Baseball legend Hank Aaron said he won't watch any NFL games this season because of how the league treated former quarterback Colin Kaepernick after Kaepernick's national anthem protest last season drew widespread scrutiny.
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Aaron spoke to Roland Martin of the Tom Joyner Morning Show in Atlanta after the Braves held a weekend in honor of the baseball great and one-time home run king. Aaron told Martin he wished the NFL would give Kaepernick a chance and was also upset the team he roots for, the Baltimore Ravens, did not sign the former San Francisco 49ers quarterback.
“I think he’s getting a raw deal," Aaron said. "If you look at all the quarterbacks in the league right now, he is one, two, three, four. I don’t think anybody can do the things he could do. I wish somebody would open up and give him a chance to do his thing."
Kaepernick, 29, became a controversial figure last year after he refused to stand for the national anthem before NFL games, instead choosing to kneel in what he called a protest against police oppression of people with color.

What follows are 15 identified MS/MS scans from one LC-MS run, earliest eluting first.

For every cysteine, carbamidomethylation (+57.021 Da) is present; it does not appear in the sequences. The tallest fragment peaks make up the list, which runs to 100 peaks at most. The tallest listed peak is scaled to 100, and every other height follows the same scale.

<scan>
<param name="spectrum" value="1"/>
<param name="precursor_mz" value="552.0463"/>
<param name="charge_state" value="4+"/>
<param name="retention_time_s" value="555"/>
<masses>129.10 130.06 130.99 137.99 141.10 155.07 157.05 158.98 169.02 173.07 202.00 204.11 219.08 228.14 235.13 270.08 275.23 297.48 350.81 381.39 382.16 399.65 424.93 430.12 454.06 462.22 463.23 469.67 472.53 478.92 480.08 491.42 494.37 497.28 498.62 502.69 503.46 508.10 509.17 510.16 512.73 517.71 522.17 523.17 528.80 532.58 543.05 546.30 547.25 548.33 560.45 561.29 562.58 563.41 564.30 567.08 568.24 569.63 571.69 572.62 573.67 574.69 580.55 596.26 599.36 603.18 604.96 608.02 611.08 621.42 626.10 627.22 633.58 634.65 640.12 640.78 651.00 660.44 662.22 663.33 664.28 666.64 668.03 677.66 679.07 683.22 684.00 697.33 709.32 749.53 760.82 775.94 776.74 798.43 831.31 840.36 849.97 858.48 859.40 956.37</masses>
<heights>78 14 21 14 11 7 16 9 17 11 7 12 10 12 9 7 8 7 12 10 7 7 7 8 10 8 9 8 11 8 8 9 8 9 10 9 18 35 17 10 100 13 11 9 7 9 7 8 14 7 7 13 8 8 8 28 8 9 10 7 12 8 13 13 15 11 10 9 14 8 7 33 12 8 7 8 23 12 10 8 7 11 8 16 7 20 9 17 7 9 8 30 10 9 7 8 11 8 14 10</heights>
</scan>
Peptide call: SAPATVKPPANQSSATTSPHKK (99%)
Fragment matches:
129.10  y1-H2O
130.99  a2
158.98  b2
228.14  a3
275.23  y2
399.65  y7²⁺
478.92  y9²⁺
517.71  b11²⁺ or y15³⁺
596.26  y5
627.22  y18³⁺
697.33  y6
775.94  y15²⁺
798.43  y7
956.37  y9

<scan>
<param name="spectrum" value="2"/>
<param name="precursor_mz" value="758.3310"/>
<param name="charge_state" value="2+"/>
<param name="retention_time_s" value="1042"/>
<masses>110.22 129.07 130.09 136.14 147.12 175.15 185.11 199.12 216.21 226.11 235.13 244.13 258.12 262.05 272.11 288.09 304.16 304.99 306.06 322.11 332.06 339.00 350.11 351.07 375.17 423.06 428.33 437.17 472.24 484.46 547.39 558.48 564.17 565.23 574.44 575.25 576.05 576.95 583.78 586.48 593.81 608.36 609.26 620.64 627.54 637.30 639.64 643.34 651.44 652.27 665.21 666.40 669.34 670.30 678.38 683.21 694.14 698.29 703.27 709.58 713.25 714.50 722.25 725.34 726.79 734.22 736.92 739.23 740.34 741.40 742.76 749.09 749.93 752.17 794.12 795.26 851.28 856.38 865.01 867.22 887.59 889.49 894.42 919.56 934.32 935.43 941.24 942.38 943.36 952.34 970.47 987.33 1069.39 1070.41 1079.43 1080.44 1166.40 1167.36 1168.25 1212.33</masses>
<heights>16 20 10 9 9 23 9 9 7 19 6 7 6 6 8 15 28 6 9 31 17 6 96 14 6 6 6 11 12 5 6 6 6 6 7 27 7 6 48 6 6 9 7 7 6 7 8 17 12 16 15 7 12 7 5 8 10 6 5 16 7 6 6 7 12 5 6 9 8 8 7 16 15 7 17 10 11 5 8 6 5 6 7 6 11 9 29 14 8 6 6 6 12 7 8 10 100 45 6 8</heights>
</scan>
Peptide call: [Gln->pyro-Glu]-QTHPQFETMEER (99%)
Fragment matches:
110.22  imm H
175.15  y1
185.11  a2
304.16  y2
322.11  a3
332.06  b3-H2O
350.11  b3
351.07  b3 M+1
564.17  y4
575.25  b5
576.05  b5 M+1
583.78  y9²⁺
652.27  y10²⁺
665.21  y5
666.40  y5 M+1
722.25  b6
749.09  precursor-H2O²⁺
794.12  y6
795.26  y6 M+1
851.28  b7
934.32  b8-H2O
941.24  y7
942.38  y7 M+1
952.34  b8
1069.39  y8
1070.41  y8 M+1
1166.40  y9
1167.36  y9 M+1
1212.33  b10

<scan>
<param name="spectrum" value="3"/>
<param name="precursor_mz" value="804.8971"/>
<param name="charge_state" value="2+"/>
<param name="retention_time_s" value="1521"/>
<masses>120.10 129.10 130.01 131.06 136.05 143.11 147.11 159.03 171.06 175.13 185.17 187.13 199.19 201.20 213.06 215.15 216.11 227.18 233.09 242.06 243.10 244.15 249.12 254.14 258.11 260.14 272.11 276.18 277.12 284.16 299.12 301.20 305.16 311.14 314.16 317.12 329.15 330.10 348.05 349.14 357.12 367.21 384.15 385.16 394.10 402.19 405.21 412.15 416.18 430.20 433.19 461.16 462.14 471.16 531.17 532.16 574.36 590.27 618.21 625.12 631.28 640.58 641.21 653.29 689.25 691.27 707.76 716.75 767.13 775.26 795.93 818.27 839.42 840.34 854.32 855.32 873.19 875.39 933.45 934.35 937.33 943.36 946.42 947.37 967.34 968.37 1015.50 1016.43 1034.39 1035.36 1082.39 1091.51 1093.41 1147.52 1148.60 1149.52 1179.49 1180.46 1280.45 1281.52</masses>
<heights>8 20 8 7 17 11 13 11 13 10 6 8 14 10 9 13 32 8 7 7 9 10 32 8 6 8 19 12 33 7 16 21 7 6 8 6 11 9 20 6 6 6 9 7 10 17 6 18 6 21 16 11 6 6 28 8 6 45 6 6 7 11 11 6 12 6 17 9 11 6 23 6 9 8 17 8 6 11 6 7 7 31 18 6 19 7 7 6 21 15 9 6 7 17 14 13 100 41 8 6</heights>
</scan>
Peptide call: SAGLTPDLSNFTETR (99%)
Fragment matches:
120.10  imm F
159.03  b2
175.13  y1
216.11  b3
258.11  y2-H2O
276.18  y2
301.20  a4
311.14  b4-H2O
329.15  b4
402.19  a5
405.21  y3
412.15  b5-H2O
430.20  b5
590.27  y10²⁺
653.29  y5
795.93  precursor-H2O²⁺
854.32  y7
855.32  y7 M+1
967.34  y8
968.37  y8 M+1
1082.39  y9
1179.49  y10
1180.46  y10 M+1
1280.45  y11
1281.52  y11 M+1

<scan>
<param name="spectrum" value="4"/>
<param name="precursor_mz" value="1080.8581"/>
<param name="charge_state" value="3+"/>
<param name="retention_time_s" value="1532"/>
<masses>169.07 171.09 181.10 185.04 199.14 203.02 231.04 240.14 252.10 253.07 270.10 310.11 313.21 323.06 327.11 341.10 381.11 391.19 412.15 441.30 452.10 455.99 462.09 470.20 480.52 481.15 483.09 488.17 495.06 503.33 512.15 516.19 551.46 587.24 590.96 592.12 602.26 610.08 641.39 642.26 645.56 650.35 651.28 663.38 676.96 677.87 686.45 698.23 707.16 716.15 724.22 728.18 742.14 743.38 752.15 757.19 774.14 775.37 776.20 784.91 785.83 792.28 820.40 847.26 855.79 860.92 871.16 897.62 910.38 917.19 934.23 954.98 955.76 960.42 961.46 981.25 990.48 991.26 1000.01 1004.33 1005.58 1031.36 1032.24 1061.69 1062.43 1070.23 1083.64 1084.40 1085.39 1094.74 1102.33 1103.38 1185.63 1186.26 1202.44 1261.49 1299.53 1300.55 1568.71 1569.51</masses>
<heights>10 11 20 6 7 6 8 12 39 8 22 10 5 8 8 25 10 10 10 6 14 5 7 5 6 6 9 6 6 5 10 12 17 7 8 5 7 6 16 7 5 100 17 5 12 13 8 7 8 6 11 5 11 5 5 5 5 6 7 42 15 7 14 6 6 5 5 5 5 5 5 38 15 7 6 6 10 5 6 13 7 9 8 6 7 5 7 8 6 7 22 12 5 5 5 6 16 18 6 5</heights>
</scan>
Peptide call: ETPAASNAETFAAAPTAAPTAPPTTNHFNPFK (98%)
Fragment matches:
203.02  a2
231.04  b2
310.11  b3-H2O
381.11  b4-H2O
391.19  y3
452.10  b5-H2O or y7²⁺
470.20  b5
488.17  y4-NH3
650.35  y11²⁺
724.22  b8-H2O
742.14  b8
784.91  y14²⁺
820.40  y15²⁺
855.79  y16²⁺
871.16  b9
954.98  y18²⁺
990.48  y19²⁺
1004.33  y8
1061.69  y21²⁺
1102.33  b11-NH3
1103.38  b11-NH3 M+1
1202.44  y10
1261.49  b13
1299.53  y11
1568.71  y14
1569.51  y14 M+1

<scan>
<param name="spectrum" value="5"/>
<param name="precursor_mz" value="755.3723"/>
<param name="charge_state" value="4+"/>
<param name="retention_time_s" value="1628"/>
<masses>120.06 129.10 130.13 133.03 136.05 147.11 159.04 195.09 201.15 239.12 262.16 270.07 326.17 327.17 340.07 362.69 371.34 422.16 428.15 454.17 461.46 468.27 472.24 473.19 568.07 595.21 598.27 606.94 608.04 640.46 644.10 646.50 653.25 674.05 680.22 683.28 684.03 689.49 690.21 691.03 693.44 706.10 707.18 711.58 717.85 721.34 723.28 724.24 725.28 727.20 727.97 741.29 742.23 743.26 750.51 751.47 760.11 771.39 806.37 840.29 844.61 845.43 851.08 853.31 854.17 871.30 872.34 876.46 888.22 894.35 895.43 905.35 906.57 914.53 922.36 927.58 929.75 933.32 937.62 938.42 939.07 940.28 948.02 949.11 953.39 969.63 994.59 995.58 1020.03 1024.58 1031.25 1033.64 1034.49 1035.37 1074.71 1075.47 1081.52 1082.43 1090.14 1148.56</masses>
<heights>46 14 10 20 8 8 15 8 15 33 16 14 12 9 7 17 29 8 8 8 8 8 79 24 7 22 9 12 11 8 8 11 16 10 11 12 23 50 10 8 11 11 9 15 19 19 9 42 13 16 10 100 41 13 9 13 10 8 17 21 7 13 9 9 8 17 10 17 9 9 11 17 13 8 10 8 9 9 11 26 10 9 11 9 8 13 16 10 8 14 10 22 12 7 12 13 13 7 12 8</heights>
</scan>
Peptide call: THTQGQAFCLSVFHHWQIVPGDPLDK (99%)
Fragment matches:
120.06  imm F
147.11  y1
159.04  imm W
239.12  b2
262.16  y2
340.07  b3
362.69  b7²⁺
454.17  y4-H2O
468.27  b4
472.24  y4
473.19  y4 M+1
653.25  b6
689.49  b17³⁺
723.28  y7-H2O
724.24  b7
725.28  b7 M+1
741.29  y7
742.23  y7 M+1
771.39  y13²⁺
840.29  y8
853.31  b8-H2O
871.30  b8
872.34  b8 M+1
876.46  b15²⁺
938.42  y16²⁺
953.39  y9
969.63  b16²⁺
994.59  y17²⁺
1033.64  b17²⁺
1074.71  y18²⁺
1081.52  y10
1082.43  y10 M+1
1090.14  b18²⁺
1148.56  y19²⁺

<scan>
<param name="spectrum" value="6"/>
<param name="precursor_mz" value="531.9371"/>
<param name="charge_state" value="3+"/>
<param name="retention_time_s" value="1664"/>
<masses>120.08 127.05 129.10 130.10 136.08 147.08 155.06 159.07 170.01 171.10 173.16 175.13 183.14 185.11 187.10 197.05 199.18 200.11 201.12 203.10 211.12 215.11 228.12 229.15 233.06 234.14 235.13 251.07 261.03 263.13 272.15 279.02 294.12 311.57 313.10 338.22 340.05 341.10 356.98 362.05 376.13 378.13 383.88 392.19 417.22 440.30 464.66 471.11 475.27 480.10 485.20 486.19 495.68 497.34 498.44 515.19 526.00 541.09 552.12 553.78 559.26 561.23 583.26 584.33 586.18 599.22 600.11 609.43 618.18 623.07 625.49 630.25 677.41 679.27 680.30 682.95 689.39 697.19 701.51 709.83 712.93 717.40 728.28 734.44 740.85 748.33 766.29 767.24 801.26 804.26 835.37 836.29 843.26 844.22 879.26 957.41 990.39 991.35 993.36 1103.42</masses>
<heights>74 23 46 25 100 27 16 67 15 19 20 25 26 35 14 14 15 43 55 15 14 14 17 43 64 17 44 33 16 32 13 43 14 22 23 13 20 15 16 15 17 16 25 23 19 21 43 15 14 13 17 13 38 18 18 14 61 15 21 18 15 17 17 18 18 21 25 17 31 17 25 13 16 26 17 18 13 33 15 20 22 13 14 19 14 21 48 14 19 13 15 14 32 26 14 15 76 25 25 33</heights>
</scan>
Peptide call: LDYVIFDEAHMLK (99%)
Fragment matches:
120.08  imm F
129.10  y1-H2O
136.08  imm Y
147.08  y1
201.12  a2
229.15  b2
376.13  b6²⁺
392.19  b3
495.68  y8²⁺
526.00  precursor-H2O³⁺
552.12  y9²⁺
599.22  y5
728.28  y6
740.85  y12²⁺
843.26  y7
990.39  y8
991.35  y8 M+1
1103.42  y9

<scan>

Aaron also said he would “love” to see other players stand -- or kneel -- with Kaepernick.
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“I’d love to see some other players stand up," Aaron said. "I would love that, I think it would give him incentive, I think it would help him."
Aaron added: “The thing that bothers me about this whole situation is the fact that he is going to all these camps and nobody seems to think he stands a chance of being number one. This is a young player who almost carried a team to a championship, to a Super Bowl -- but I was a Ravens fan.”
The Kaepernick-led 49ers lost, 34-31, to the Ravens in Super Bowl XLVII. Kaepernick was signed to a six-year contract extension following the Super Bowl appearance, but his play took a hit afterwards. Kaepernick opted out of his contract with the team in 2017, becoming a free agent in March, but he has not yet been signed.
Aaron told Martin he believed the reason Kaepernick isn't signed is due to the wishes of the team owners -- though Aaron didn't elaborate on the point.
“I just hope somebody can find a way to give him a chance to play,” Aaron said.
Aaron faced racial discrimination during his playing career, and particularly in 1974 when he broke the career home run record set by Yankees legend Babe Ruth. Aaron said he received “death threats and hate mail” following the achievement and had to hire a bodyguard, according to MLB.
On Wednesday, a few civil rights groups were slated to crowd outside NFL headquarters in New York City to show support for Kaepernick. The NAACP, Women’s March and Rev. Jesse Jackson were all scheduled to attend the rally, dubbed “United We Stand.”
The Associated Press contributed to this report.